John McFerren was a civil rights activist best known for his involvement in the Tent City campaign of Fayette and Haywood Counties in the early 1960s. McFerren was born on October 28, 1924, to Eugene and Estella McFerren in the town of Somerville, the county seat of Fayette County, Tennessee. Much of McFerren’s early life is unknown but what is known is that he was a World War II veteran. During the summer of 1959, McFerren led a voter registration campaign for African Americans who had been denied the right to vote in Fayette County.
McFerren focused the campaign around the 1940 trial of Burton Dodson, an African American man who allegedly killed a white deputy during a shootout. Dodson was found guilty of second-degree murder and sentenced to 20 years in prison. Many people in the black community believed that the shooting occurred because the white deputies wanted to lynch Dodson. Resentment against the local political establishment, which many blacks believe was responsible for Dodson’s death, simmered for years until McFerren and other activists initiated their campaign. They argued that if blacks could vote in this predominantly African American county, they could put in office more sympathetic county officials and sit as jurors in trials involving black citizens.
As the voting registration drive gained momentum, many Fayette County whites who resented the prospect of black voting started an organized retaliation campaign against McFerren, his family, and other civil rights activists in Fayette County. Since many of the new voters were sharecroppers, white landowners began evicting them, making the blacks homeless.
In response, African American farmers who owned their own land in Fayette County allowed their property to be used to set up homes for the evicted families in surplus Army tents. Those encampments became known as Tent City. African Americans lived in these tents from December 1959 to April 1963 when they were finally disbanded. On January 25, 1961, with national and international outrage occurring, newly elected President John F. Kennedy vowed to protect the constitutional right of African Americans to vote in Fayette County. President Kennedy also ordered the federal government to send surplus food to feed the homeless families in Fayette County.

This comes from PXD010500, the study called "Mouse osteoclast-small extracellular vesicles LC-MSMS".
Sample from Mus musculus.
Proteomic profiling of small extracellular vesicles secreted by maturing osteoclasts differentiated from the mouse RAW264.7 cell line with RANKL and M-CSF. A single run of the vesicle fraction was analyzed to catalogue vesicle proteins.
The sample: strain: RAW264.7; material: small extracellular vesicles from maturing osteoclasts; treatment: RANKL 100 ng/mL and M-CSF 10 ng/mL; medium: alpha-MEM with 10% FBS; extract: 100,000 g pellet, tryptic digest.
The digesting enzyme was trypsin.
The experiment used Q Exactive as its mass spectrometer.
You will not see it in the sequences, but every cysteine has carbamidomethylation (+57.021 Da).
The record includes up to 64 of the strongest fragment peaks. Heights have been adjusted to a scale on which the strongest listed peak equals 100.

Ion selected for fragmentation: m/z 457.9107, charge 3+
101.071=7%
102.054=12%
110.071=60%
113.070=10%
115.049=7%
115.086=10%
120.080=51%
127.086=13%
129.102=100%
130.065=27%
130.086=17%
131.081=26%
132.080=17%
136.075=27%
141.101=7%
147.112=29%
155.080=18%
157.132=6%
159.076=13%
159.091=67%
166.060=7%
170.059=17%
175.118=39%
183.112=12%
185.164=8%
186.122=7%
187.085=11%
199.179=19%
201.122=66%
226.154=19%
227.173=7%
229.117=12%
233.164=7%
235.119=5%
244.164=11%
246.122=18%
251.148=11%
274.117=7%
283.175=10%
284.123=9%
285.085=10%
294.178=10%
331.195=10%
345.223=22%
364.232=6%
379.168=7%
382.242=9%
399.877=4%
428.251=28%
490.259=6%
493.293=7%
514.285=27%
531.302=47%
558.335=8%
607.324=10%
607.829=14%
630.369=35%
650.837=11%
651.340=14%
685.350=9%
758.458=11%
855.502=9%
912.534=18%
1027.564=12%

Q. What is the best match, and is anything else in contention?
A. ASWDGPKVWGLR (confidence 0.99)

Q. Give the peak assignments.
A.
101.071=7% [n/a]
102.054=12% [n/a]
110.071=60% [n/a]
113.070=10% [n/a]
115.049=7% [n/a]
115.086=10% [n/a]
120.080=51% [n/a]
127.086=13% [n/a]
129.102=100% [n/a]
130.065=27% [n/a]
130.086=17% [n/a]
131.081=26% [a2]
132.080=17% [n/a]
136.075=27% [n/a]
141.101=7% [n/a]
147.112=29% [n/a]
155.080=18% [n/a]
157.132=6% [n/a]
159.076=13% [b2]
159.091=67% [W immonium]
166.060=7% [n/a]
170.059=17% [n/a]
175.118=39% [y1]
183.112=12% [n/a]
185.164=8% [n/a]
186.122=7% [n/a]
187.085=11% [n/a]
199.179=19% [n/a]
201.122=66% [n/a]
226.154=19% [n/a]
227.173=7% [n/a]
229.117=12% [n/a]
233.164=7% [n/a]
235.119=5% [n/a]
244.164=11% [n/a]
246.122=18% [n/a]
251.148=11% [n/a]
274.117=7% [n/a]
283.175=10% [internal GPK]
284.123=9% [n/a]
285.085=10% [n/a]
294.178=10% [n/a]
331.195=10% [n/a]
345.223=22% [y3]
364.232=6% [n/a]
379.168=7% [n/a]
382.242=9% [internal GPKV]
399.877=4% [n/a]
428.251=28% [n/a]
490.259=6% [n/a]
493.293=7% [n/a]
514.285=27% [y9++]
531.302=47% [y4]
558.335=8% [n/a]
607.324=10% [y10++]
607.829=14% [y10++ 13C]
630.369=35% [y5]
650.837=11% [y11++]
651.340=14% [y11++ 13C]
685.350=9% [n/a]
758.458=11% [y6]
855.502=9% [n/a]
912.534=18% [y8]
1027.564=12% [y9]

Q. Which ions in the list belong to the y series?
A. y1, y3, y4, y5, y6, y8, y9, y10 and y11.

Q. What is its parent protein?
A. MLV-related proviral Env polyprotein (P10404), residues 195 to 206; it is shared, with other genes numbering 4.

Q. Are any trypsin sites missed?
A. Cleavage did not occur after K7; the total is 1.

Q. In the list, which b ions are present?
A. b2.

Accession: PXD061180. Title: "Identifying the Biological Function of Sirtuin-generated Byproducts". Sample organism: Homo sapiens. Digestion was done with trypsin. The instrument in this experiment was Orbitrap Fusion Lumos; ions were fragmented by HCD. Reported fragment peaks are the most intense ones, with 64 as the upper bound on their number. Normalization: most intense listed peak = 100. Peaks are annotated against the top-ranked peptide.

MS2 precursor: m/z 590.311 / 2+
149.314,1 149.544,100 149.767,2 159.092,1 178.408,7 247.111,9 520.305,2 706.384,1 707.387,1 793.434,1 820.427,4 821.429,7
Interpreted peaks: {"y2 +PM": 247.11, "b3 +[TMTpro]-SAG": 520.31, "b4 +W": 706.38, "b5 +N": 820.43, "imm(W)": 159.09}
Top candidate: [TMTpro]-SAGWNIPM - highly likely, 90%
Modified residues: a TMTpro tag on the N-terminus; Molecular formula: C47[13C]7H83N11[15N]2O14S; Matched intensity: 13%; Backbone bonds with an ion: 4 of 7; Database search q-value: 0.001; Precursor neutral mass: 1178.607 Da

McFerren and his wife Viola H. McFerren, who was a civil rights activist in her own right, began a parallel campaign to desegregate Fayette County schools and public accommodations and increase educational and economic opportunities for African Americans in the county. In 1965, the activists successfully sued the Fayette County Board of Education to integrate Fayette County public schools. They also conducted sit-ins, demonstrations, and protest marches in their efforts to improve conditions for African Americans. Key to that improvement was political participation through access to the ballot box.
After the local civil rights campaign ended, the McFerrens opened McFerren’s Grocery and Oil Company which provided food, gasoline, and other services to local residents for more than 50 years. McFerren married Viola Harris in 1950. The couple had four children, Jacqueline McFerren, Claudia McFerren-Jones, Daphene R. McFerren, and Harris N. McFerren.
John McFerren died on April 4, 2020, from natural causes in Fayette County, Tennessee. He was 95 years old.